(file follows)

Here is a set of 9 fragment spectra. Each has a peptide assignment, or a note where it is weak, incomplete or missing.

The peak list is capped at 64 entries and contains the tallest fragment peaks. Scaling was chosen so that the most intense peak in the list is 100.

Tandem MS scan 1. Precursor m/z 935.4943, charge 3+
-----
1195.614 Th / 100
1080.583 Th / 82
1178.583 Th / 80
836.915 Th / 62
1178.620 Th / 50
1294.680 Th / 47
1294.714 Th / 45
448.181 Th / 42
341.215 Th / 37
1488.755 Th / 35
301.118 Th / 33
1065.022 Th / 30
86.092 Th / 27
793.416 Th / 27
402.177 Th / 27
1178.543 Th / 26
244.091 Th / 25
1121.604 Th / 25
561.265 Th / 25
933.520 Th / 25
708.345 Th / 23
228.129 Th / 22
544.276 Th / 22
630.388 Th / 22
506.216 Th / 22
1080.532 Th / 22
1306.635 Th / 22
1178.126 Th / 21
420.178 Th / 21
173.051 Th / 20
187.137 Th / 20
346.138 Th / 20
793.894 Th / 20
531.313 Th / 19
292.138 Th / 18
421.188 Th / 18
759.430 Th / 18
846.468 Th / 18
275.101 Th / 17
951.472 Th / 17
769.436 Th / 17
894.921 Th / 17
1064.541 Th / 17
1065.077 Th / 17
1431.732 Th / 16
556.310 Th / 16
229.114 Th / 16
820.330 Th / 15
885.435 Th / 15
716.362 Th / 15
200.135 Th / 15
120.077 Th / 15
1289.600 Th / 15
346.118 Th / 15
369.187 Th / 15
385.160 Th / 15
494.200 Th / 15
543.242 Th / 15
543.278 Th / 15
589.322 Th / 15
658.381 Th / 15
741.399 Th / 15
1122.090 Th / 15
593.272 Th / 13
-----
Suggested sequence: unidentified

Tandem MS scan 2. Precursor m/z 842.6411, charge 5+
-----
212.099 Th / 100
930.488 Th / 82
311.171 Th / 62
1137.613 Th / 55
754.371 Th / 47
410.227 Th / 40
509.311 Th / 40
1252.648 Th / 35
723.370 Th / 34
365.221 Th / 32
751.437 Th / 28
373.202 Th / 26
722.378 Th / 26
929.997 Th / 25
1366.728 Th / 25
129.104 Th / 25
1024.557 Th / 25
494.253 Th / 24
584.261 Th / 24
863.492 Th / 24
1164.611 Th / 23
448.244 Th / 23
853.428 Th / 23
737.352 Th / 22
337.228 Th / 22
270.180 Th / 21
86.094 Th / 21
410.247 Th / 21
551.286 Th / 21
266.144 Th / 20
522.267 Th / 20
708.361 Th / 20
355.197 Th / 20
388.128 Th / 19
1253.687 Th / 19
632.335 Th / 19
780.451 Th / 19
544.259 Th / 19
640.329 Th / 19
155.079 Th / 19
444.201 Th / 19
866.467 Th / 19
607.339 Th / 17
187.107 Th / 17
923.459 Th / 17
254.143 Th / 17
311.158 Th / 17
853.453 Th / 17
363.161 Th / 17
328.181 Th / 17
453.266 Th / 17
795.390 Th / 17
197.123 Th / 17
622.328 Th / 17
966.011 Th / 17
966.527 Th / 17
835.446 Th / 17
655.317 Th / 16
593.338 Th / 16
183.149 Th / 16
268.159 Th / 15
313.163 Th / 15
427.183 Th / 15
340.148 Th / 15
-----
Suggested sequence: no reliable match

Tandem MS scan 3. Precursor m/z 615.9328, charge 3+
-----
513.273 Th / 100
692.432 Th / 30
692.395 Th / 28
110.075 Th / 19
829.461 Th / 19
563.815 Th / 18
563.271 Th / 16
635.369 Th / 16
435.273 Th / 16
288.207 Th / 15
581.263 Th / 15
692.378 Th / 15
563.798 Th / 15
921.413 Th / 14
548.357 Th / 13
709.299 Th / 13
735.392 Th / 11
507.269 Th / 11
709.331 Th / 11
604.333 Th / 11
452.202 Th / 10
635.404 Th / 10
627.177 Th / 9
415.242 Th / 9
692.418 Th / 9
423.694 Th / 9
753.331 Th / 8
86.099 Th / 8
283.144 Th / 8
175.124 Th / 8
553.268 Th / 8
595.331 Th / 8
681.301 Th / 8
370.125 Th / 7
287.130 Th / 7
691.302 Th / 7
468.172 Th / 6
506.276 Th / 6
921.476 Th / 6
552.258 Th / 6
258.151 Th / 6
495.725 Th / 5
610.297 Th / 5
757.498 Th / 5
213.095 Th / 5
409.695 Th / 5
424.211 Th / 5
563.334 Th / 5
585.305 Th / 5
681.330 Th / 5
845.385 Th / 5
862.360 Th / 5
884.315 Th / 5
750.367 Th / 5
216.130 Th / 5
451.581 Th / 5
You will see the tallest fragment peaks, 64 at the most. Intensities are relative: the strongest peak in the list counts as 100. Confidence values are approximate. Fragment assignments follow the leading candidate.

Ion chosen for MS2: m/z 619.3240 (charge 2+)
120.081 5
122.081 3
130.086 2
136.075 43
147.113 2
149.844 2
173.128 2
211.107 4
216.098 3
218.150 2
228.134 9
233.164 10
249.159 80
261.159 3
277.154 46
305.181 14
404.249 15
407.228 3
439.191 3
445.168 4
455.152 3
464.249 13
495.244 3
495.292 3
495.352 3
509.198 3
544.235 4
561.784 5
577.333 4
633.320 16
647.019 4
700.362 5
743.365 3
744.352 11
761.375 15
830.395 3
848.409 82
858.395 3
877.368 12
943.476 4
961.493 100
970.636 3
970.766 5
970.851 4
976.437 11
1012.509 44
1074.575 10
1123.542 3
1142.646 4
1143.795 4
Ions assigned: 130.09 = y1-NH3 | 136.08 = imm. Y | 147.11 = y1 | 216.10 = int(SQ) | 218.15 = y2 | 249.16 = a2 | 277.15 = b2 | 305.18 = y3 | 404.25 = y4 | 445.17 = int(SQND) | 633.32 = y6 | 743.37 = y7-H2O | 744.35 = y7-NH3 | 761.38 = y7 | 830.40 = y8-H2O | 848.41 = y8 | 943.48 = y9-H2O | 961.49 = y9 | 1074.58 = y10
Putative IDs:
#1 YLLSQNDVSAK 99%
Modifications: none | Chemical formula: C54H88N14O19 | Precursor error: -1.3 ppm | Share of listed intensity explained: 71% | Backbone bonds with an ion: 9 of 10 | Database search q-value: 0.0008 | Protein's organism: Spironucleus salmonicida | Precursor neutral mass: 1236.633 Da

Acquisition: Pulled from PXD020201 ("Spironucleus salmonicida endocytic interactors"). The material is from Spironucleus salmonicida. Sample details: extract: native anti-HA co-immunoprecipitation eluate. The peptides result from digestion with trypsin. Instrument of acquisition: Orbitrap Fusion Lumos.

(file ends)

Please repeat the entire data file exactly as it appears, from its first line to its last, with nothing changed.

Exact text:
Here is a set of 9 fragment spectra. Each has a peptide assignment, or a note where it is weak, incomplete or missing.

The peak list is capped at 64 entries and contains the tallest fragment peaks. Scaling was chosen so that the most intense peak in the list is 100.

Tandem MS scan 1. Precursor m/z 935.4943, charge 3+
-----
1195.614 Th / 100
1080.583 Th / 82
1178.583 Th / 80
836.915 Th / 62
1178.620 Th / 50
1294.680 Th / 47
1294.714 Th / 45
448.181 Th / 42
341.215 Th / 37
1488.755 Th / 35
301.118 Th / 33
1065.022 Th / 30
86.092 Th / 27
793.416 Th / 27
402.177 Th / 27
1178.543 Th / 26
244.091 Th / 25
1121.604 Th / 25
561.265 Th / 25
933.520 Th / 25
708.345 Th / 23
228.129 Th / 22
544.276 Th / 22
630.388 Th / 22
506.216 Th / 22
1080.532 Th / 22
1306.635 Th / 22
1178.126 Th / 21
420.178 Th / 21
173.051 Th / 20
187.137 Th / 20
346.138 Th / 20
793.894 Th / 20
531.313 Th / 19
292.138 Th / 18
421.188 Th / 18
759.430 Th / 18
846.468 Th / 18
275.101 Th / 17
951.472 Th / 17
769.436 Th / 17
894.921 Th / 17
1064.541 Th / 17
1065.077 Th / 17
1431.732 Th / 16
556.310 Th / 16
229.114 Th / 16
820.330 Th / 15
885.435 Th / 15
716.362 Th / 15
200.135 Th / 15
120.077 Th / 15
1289.600 Th / 15
346.118 Th / 15
369.187 Th / 15
385.160 Th / 15
494.200 Th / 15
543.242 Th / 15
543.278 Th / 15
589.322 Th / 15
658.381 Th / 15
741.399 Th / 15
1122.090 Th / 15
593.272 Th / 13
-----
Suggested sequence: unidentified

Tandem MS scan 2. Precursor m/z 842.6411, charge 5+
-----
212.099 Th / 100
930.488 Th / 82
311.171 Th / 62
1137.613 Th / 55
754.371 Th / 47
410.227 Th / 40
509.311 Th / 40
1252.648 Th / 35
723.370 Th / 34
365.221 Th / 32
751.437 Th / 28
373.202 Th / 26
722.378 Th / 26
929.997 Th / 25
1366.728 Th / 25
129.104 Th / 25
1024.557 Th / 25
494.253 Th / 24
584.261 Th / 24
863.492 Th / 24
1164.611 Th / 23
448.244 Th / 23
853.428 Th / 23
737.352 Th / 22
337.228 Th / 22
270.180 Th / 21
86.094 Th / 21
410.247 Th / 21
551.286 Th / 21
266.144 Th / 20
522.267 Th / 20
708.361 Th / 20
355.197 Th / 20
388.128 Th / 19
1253.687 Th / 19
632.335 Th / 19
780.451 Th / 19
544.259 Th / 19
640.329 Th / 19
155.079 Th / 19
444.201 Th / 19
866.467 Th / 19
607.339 Th / 17
187.107 Th / 17
923.459 Th / 17
254.143 Th / 17
311.158 Th / 17
853.453 Th / 17
363.161 Th / 17
328.181 Th / 17
453.266 Th / 17
795.390 Th / 17
197.123 Th / 17
622.328 Th / 17
966.011 Th / 17
966.527 Th / 17
835.446 Th / 17
655.317 Th / 16
593.338 Th / 16
183.149 Th / 16
268.159 Th / 15
313.163 Th / 15
427.183 Th / 15
340.148 Th / 15
-----
Suggested sequence: no reliable match

Tandem MS scan 3. Precursor m/z 615.9328, charge 3+
-----
513.273 Th / 100
692.432 Th / 30
692.395 Th / 28
110.075 Th / 19
829.461 Th / 19
563.815 Th / 18
563.271 Th / 16
635.369 Th / 16
435.273 Th / 16
288.207 Th / 15
581.263 Th / 15
692.378 Th / 15
563.798 Th / 15
921.413 Th / 14
548.357 Th / 13
709.299 Th / 13
735.392 Th / 11
507.269 Th / 11
709.331 Th / 11
604.333 Th / 11
452.202 Th / 10
635.404 Th / 10
627.177 Th / 9
415.242 Th / 9
692.418 Th / 9
423.694 Th / 9
753.331 Th / 8
86.099 Th / 8
283.144 Th / 8
175.124 Th / 8
553.268 Th / 8
595.331 Th / 8
681.301 Th / 8
370.125 Th / 7
287.130 Th / 7
691.302 Th / 7
468.172 Th / 6
506.276 Th / 6
921.476 Th / 6
552.258 Th / 6
258.151 Th / 6
495.725 Th / 5
610.297 Th / 5
757.498 Th / 5
213.095 Th / 5
409.695 Th / 5
424.211 Th / 5
563.334 Th / 5
585.305 Th / 5
681.330 Th / 5
845.385 Th / 5
862.360 Th / 5
884.315 Th / 5
750.367 Th / 5
216.130 Th / 5
451.581 Th / 5
You will see the tallest fragment peaks, 64 at the most. Intensities are relative: the strongest peak in the list counts as 100. Confidence values are approximate. Fragment assignments follow the leading candidate.

Ion chosen for MS2: m/z 619.3240 (charge 2+)
120.081 5
122.081 3
130.086 2
136.075 43
147.113 2
149.844 2
173.128 2
211.107 4
216.098 3
218.150 2
228.134 9
233.164 10
249.159 80
261.159 3
277.154 46
305.181 14
404.249 15
407.228 3
439.191 3
445.168 4
455.152 3
464.249 13
495.244 3
495.292 3
495.352 3
509.198 3
544.235 4
561.784 5
577.333 4
633.320 16
647.019 4
700.362 5
743.365 3
744.352 11
761.375 15
830.395 3
848.409 82
858.395 3
877.368 12
943.476 4
961.493 100
970.636 3
970.766 5
970.851 4
976.437 11
1012.509 44
1074.575 10
1123.542 3
1142.646 4
1143.795 4
Ions assigned: 130.09 = y1-NH3 | 136.08 = imm. Y | 147.11 = y1 | 216.10 = int(SQ) | 218.15 = y2 | 249.16 = a2 | 277.15 = b2 | 305.18 = y3 | 404.25 = y4 | 445.17 = int(SQND) | 633.32 = y6 | 743.37 = y7-H2O | 744.35 = y7-NH3 | 761.38 = y7 | 830.40 = y8-H2O | 848.41 = y8 | 943.48 = y9-H2O | 961.49 = y9 | 1074.58 = y10
Putative IDs:
#1 YLLSQNDVSAK 99%
Modifications: none | Chemical formula: C54H88N14O19 | Precursor error: -1.3 ppm | Share of listed intensity explained: 71% | Backbone bonds with an ion: 9 of 10 | Database search q-value: 0.0008 | Protein's organism: Spironucleus salmonicida | Precursor neutral mass: 1236.633 Da

Acquisition: Pulled from PXD020201 ("Spironucleus salmonicida endocytic interactors"). The material is from Spironucleus salmonicida. Sample details: extract: native anti-HA co-immunoprecipitation eluate. The peptides result from digestion with trypsin. Instrument of acquisition: Orbitrap Fusion Lumos.